• HAMBURGER: derives from the city of Hamburg, where at the beginning of the 19th century it was common to serve minced meat in the form of meatballs or steaks, it was introduced to the United States following the German emigration of that same period. The word would therefore be a linguistic loan from German, and more specifically, a demotic (i.e. a term that indicates origin and in this case, means “from Hamburg”). The practice of placing meat between two slices of bread quickly caught on overseas during the 19th century, giving rise to the now well-known “stuffed sandwich”.
  • FRENCH FRIES: Contrary to what the name of the dish seems, “French fries” do not come from France, but from Belgium. During World War I, North American soldiers stationed in the Wallonia region discovered this fried potato snack; since the dominant language in southern Belgium is French, this tasty dish was nicknamed “French fries”. Another theory suggests that the term “French” was used to indicate the style of cutting potatoes “French style”, rather than for the geographical origin. Finally, according to another version, the term “fries” can be traced back to the French language, where “frire” means “to cook in boiling oil”.
  • RUSSIAN SALAD: the name of this recipe could be misleading, as it is not strictly linked to Russia, at least not throughout the world! It is believed that the salad was created in the second half of the 19th century by a Belgian chef named Lucien Olivier, who ran a famous restaurant in Moscow called “Hermitage”. Olivier’s original recipe included ingredients such as potatoes, carrots, peas, pickled cucumbers, hard-boiled eggs and meat, mayonnaise, olives and parsley as decorations. What is called Russian salad in Italy takes on different names in other countries. In Denmark, Norway and Finland, for example, it is known as “Italiensk salat” (“Italian salad”), influenced by a Piedmontese version of the dish dating back to the 19th century and known as “salad rusa” (i.e. red, as it included the use of beets). According to some sources, the dish was proposed by a Savoy court chef on the occasion of Tsar Nicholas II’s visit to Italy in 1909. The dish was prepared with the addition of products commonly grown in Russia (carrots and potatoes) – the recipe did not include the use of mayonnaise, but of cream which was intended to represent snow, typical of the Russian climate – the tsar would then bring the recipe with him, which would spread throughout Europe, replacing the cream with mayonnaise and eliminating the beets. In Holland “Huzarensalade” (“Hussar salad”) due to the association with the so-called “hussars”, a typical cavalry unit of the Russian army who introduced the salad to the Netherlands on the occasion of military or diplomatic events. In Lithuania it is known as “Baltasis salotas” (“white salad”) due to its light color and creamy consistency, while in Croatia, Slovenia and Hungary it is called “Francuska salata” (“French salad”), a term which is linked to popularity of French cuisine. Finally, in Romania it is called “Boeuf Salad” due to its association with a traditional Romanian dish called “Salată de boeuf” based on boiled beef and pickled vegetables and mayonnaise.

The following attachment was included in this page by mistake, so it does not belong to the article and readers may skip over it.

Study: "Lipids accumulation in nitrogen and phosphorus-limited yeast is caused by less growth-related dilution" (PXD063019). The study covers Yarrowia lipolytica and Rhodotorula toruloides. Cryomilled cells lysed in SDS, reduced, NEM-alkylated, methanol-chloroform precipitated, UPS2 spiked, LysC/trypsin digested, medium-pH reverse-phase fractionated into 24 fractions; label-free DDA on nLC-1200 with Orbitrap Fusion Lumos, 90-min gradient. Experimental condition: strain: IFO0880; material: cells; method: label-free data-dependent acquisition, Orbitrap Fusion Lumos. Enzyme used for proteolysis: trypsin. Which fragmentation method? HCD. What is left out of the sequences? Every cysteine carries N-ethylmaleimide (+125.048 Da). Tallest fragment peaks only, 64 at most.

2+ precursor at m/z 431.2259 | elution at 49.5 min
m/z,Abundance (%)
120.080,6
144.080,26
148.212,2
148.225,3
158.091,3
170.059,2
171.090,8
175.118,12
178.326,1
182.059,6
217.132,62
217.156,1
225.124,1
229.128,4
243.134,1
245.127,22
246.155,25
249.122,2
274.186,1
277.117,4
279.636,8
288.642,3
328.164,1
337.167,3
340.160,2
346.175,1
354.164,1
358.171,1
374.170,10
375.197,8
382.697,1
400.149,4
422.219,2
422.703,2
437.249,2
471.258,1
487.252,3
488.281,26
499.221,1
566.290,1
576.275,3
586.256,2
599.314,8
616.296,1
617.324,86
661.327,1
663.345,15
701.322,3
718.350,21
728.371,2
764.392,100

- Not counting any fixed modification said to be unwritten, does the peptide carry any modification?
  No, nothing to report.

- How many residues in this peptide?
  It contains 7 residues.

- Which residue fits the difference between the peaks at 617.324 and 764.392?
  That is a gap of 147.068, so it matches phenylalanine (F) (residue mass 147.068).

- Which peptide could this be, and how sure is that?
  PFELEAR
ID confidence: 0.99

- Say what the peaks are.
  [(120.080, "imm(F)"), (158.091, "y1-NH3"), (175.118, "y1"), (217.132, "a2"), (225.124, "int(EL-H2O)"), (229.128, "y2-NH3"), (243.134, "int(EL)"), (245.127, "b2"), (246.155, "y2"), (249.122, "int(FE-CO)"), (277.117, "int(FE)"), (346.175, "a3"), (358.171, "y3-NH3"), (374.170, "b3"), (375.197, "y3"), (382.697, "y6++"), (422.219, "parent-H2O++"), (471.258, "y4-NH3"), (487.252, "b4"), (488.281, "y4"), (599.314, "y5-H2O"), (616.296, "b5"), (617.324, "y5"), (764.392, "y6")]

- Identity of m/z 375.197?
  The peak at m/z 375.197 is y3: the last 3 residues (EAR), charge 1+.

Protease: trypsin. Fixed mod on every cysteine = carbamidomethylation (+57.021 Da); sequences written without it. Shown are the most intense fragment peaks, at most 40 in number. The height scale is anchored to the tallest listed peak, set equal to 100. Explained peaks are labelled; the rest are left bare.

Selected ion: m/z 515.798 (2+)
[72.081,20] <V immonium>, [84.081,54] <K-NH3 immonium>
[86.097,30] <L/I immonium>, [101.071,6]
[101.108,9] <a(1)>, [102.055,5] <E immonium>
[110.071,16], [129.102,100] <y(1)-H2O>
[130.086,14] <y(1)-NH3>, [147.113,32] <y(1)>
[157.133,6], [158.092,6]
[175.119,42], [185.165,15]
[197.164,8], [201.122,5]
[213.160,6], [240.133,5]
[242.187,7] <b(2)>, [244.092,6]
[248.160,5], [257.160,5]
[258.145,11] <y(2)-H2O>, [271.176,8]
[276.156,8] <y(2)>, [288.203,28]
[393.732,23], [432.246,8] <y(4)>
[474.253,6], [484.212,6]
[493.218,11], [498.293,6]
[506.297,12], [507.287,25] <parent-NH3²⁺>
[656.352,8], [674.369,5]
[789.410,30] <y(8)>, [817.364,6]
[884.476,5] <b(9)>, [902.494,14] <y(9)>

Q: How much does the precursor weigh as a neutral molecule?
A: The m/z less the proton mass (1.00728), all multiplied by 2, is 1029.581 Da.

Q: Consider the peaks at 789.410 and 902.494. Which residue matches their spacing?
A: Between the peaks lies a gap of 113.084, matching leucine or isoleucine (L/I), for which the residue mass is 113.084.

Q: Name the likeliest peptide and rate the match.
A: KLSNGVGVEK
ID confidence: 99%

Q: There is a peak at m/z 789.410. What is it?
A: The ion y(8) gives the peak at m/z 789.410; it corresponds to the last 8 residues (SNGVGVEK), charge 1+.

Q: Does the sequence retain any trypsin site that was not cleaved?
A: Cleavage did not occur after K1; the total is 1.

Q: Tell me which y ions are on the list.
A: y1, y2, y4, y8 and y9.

• BAKED ALASKA: the invention of this dessert is generally attributed to French chef Charles Ranhofer of Delmonico’s Restaurant in New York City and dates back to 1867. However, the precise origin of the name is uncertain. According to some, “Baked Alaska” derives from the fact that the dish resembles a frozen landscape: in this case, the ice cream represents Alaska and the meringue represents the snow. Others suggest that the name may have been used to honor the United States’ purchase of Alaska in 1867, although this version is less credited. It is curious that this cake is called in French “omelette à la norvégienne” (or “Norwegian omelette”), so called because of its similarity with another French dessert called “Omelette norvégienne” or “Omelette surprise”: both desserts in fact have an external layer that resembles cooked or burnt meringue, even if their ingredients and preparation method may be different.
  • ETON MESS: the origin of this delicious dessert, which combines cream, strawberries and crumbled meringue, owes its name to the union of two words: the English word “mess” which can literally be translated as “disaster” or “mess” and Eton, between the most prestigious colleges in the United Kingdom, in the county of Berkshire. According to the most famous theory, at the end of the 19th century, during a cricket match at the renowned school, a Labrador dog sat on a picnic basket containing a Pavlova cake with strawberries and cream, crushing it completely. Faced with this chaos, the students tried to save the dessert, realizing that it was still excellent!